Soil and water

Government support for real conservation, not CAFOs

Deborah J. Comstock

If healthy soil is the pathway to the world’s food supply, clean water and ecosystems, why are so many farmers turning to mechanized farming, which has been proven to damage soil quality? soil and water? The answer to this question may be more complicated than we thought.

The federal government has conservation programs designed to help farmers improve water quality, boost soil health and preserve ecosystems. These dollars are taxpayers’ money, but they don’t always go to the farmers truly committed to the soil quality effort. For example, the Environmental Quality Incentive Program (EQIP) is the most popular farm bill for conservation programs. Funds provided to farmers help plant cover crops, fences to facilitate rotational grazing practices that improve soil health, and infrastructure that helps grow organic vegetables. But less of these funds reach this agricultural sector and instead go to Concentrated Animal Feeding Operations (CAFOs).

According to the Institute for Agriculture and Trade Policy (IATP), large sums are spent to fund conventional farming practices that do not qualify as conservation. Small farmers receive denials for these conservation funds, while big contracts go to dirtier operations, like factory farms. According to Michael Happ, program associate for climate and rural communities at IATP, contracts were awarded in 12 agriculture-intensive Midwest and Great Plains states, and funds varied widely among farmers and did not meet. necessarily to the conservation standards described in the EQIP programme.

In fact, in some states, like Iowa, the funds went to large animal agriculture industries and not to small farmers who actually practice soil conservation. Since the 2002 Farm Bill first made CAFOs eligible for conservation funds, large, industrial-scale farmers have been receiving taxpayer money for inherently unsustainable operations. Thus, taxpayers’ money has been used to clean up manure accumulated on concentrated agricultural systems or to install large drainage systems that help remove excess water from staple crops on large farms. The problem of funding these types of operations arises when drainage drives excess nutrients and pesticides into rivers and streams and these nutrients feed into polluted soils and waters and contribute to the Gulf of Mexico dead zone. .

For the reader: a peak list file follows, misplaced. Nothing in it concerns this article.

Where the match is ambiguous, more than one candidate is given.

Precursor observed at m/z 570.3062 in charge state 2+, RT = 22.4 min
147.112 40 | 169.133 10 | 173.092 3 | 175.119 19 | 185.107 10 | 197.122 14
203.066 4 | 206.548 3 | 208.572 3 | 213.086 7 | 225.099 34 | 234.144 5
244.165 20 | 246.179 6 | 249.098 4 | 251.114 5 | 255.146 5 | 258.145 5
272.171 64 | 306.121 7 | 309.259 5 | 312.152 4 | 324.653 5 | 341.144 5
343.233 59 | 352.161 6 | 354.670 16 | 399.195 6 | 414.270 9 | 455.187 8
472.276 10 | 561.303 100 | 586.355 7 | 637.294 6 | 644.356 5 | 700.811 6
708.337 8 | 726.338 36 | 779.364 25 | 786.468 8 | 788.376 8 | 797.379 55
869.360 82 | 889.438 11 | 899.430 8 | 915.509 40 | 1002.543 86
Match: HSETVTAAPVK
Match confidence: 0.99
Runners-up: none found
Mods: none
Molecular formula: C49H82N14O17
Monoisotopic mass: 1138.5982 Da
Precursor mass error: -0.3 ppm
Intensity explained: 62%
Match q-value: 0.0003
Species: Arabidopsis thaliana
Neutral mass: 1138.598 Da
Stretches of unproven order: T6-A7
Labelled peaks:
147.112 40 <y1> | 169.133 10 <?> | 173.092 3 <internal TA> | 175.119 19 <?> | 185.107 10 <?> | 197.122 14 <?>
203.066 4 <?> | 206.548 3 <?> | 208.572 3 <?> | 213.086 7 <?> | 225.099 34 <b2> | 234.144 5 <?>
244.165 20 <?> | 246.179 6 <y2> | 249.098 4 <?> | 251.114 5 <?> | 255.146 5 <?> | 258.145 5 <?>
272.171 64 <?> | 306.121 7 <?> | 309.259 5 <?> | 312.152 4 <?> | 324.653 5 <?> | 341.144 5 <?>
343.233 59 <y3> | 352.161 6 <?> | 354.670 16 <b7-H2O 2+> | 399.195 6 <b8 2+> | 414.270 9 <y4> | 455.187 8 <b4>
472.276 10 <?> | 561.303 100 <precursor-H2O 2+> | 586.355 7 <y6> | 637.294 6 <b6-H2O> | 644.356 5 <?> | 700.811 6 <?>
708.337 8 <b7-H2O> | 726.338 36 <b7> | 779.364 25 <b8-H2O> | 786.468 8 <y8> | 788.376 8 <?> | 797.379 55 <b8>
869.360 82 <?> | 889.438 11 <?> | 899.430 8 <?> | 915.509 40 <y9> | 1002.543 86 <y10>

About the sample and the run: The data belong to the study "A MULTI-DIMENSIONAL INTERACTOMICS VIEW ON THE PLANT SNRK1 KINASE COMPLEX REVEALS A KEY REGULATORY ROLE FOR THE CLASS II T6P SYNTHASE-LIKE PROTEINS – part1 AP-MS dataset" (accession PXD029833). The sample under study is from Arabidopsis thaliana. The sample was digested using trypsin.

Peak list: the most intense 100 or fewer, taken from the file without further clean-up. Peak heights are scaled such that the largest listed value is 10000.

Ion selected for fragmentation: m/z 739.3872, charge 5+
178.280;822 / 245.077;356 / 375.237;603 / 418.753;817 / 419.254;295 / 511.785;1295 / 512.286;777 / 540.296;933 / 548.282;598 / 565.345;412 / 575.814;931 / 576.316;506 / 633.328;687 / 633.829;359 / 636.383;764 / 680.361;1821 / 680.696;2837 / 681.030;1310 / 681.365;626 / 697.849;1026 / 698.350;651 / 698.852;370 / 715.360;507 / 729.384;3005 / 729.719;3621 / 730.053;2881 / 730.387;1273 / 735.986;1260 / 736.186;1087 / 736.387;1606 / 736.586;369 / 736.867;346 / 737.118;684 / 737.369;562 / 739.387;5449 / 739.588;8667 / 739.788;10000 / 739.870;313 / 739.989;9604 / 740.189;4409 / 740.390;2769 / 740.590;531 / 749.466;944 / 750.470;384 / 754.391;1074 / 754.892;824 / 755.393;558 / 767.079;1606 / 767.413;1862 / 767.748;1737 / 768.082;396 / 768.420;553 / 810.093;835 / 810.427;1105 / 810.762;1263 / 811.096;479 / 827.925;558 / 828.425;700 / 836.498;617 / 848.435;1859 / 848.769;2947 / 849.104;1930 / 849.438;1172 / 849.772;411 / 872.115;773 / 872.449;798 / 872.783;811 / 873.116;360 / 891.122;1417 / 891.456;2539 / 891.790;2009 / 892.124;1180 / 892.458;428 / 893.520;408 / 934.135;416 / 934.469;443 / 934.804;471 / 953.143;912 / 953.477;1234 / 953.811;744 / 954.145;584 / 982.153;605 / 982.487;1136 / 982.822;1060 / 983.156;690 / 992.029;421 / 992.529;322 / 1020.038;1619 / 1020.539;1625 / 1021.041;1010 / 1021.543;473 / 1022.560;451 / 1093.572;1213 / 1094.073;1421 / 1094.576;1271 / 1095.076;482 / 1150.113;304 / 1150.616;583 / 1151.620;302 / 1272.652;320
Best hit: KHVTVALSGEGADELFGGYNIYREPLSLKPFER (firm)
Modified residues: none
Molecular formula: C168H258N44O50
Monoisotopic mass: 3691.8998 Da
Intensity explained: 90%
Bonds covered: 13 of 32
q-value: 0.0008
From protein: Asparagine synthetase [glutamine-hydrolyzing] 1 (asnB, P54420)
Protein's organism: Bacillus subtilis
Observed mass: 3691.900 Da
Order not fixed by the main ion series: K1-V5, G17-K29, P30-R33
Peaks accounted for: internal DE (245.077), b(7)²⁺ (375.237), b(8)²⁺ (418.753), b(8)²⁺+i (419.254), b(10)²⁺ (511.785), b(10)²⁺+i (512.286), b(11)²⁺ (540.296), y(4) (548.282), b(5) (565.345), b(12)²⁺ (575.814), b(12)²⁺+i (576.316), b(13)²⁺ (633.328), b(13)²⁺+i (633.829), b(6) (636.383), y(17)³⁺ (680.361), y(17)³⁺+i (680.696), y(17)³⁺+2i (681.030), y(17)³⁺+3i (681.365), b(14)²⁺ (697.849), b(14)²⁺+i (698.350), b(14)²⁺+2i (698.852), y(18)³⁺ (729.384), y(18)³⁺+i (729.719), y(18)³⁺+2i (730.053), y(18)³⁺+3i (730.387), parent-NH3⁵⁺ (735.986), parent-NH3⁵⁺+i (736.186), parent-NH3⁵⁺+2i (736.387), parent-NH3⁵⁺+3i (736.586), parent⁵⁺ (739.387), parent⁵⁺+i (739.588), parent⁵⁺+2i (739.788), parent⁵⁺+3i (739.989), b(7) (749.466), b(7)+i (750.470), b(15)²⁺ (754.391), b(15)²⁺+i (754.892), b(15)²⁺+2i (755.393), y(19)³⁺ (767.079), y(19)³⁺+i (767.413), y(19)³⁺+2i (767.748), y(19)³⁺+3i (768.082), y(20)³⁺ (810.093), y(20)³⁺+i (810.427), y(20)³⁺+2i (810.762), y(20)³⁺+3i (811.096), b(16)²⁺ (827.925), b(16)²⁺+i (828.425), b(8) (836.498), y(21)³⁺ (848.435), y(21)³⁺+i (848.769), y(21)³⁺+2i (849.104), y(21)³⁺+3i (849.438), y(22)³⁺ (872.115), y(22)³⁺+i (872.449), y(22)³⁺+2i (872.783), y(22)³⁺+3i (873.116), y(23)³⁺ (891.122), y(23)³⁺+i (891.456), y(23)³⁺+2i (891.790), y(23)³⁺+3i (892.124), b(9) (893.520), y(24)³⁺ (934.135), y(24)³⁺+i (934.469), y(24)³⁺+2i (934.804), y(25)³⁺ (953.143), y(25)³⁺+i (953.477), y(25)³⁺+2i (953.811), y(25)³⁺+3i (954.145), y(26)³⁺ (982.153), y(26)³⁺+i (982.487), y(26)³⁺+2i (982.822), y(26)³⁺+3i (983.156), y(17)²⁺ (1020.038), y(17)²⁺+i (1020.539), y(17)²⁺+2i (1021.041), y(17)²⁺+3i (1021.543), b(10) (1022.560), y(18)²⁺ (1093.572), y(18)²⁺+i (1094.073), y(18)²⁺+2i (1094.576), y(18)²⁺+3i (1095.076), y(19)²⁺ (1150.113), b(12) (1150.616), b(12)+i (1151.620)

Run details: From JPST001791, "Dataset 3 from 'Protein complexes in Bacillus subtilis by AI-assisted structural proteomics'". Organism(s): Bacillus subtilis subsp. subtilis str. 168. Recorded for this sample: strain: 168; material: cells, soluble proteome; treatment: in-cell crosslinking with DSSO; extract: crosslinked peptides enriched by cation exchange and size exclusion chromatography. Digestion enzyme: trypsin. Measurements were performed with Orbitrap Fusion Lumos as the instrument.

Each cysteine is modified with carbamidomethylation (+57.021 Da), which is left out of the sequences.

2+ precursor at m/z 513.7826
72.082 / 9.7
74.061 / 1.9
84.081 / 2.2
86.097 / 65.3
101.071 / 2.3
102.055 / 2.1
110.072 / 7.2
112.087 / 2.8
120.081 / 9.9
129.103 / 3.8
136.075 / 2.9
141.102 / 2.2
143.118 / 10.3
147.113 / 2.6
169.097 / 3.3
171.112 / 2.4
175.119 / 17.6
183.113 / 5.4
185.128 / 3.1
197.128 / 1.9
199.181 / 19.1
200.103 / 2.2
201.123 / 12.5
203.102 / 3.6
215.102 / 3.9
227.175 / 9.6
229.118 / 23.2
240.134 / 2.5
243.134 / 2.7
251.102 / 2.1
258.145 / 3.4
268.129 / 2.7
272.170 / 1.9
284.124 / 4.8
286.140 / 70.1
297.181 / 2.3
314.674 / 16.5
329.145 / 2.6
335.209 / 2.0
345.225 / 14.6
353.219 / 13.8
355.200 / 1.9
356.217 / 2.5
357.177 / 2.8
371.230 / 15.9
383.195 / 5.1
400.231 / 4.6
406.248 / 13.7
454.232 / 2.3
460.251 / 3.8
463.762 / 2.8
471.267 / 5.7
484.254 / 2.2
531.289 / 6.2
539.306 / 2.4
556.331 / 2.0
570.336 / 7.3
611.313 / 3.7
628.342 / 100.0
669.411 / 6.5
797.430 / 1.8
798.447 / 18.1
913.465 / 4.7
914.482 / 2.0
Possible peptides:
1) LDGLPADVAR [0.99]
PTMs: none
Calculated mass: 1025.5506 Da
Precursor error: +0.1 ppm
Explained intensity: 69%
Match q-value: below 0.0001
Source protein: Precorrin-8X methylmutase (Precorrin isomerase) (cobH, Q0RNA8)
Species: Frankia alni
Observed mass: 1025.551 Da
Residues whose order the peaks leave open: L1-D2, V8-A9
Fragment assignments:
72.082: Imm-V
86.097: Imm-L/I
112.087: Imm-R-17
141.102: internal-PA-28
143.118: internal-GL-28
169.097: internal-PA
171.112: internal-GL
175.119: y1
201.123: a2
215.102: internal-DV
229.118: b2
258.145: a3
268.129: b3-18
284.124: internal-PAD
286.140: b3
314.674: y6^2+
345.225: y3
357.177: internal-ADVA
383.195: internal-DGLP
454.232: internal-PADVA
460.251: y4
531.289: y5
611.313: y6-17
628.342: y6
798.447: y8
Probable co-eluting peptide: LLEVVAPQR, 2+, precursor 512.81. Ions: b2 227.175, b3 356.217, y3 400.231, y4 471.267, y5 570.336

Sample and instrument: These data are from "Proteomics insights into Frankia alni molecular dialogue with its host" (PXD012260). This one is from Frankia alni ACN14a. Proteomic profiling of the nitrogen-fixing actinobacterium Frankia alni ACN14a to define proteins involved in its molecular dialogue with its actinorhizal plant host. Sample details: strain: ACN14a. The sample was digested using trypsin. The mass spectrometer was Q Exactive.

Lisa Held, senior writer for Civil Eats, reported that “Minnesota spent more than $3 million to fund 38 waste management facility covers for CAFOs at a cost of nearly $80,000 each.” Factory farms are asking for funds for waste storage facilities, while small farms with real conservation programs like grazing are on lockdown. A University of Maryland study found that less than a quarter of EQIP contracts between 2009 and 2018 funded the practices most likely to benefit soil and environmental health.

Millions of taxpayer dollars are spent on improving our soils and water quality, but the reverse is happening. Local government officials must step in and work for the benefit of the people, not the factory farms.

Deborah J. Comstock is a small farm owner, member of Lenawee Indivisible, and president of the Palmyra Township Planning Commission.